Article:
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Investors Go ‘Phishing’ For Gold In the Cybersecurity Market—Cyber Saturday

Investors Go 'Phishing' For Gold In the Cybersecurity Market—Cyber Saturday

Investors go ‘phishing’ for gold in the cybersecurity market. Greetings. This is Jonathan Vanian, filling in for Robert Hackett and Jeff John Roberts.

Investors see a potential gold mine in combating one of the oldest tricks by hackers.

Three cybersecurity startups specializing in technology to prevent phishing attacks raised nearly $140 million in venture capital in the past week, according to Crunchbase . In a phishing attack, criminals send legitimate-looking emails that trick people into clicking on the links in them and compromising their online security.

Despite several decades of phishing attacks, analysts still say the scams are the most effective way for hackers to breach corporate networks. All the spending on complicated tools that monitor network security can essentially be wasted if an unsuspecting worker responds to a shady email masquerading as a legitimate message from the boss.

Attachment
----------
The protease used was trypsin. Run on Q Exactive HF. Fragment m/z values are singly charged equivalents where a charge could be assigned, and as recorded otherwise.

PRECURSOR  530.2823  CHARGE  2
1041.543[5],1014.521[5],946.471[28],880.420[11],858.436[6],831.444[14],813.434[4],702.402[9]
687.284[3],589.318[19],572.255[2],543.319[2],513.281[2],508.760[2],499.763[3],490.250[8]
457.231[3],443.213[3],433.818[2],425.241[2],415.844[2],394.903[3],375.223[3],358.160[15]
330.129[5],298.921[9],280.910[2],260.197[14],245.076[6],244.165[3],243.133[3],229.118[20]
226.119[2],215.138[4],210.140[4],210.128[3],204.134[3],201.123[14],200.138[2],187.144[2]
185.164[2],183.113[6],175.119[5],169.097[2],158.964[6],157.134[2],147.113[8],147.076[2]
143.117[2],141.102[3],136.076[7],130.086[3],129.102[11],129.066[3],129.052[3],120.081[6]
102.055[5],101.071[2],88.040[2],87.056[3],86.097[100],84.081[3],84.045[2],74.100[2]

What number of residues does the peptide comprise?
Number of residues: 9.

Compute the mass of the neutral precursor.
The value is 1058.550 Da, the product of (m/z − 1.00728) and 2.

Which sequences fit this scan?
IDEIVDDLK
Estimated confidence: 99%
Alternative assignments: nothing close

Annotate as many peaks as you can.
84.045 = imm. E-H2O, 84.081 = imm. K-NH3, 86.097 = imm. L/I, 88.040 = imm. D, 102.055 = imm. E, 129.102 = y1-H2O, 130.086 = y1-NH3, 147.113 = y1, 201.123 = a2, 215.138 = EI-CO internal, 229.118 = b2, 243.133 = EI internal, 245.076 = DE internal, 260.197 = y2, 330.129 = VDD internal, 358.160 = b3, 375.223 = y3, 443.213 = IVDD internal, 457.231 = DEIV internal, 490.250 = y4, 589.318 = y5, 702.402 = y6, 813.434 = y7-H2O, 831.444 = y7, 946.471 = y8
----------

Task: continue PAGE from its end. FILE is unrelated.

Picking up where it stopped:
Venture capitalists, hungry for the cybersecurity industry’s next big breakthrough, are excited about the rise of artificial intelligence as a possible solution to phishing attacks. All three startups that landed funding— Valimail, IronScales, and Vade Secure—use machine learning in their products to sift through data and try to stop attacks before they occur.

Valimail, for instance, uses machine learning to separate the legitimate sources of email from the bad ones. IronScales and Vade Secure, which works specifically with Microsoft Office 365, use machine learning to scan for anomalies hidden in email messages.

Whether these tools can prevent the next big corporate hack remains to be seen. As Amy Chang, head of strategic intelligence and cybersecurity operations for JPMorgan Chase , said during Fortune’s Brainstorm Finance conference this past week, hackers are increasingly updating their phishing schemes to bypass security tools and prey on their victims.

Chase cited how a criminal called an employee at an unspecified financial services firm and convinced the worker to access a scam email that compromised the business’s security. This type of phishing attack is called “vishing,” which is a mix of “voice” and “phishing,” and it’s becoming more common, she noted.

Maybe the next big cybersecurity bet by venture capitalists will involve startups that specialize in A.I. that detects hackers, merely by listening to their voices.

Jonathan Vanian
@JonathanVanian
[email protected]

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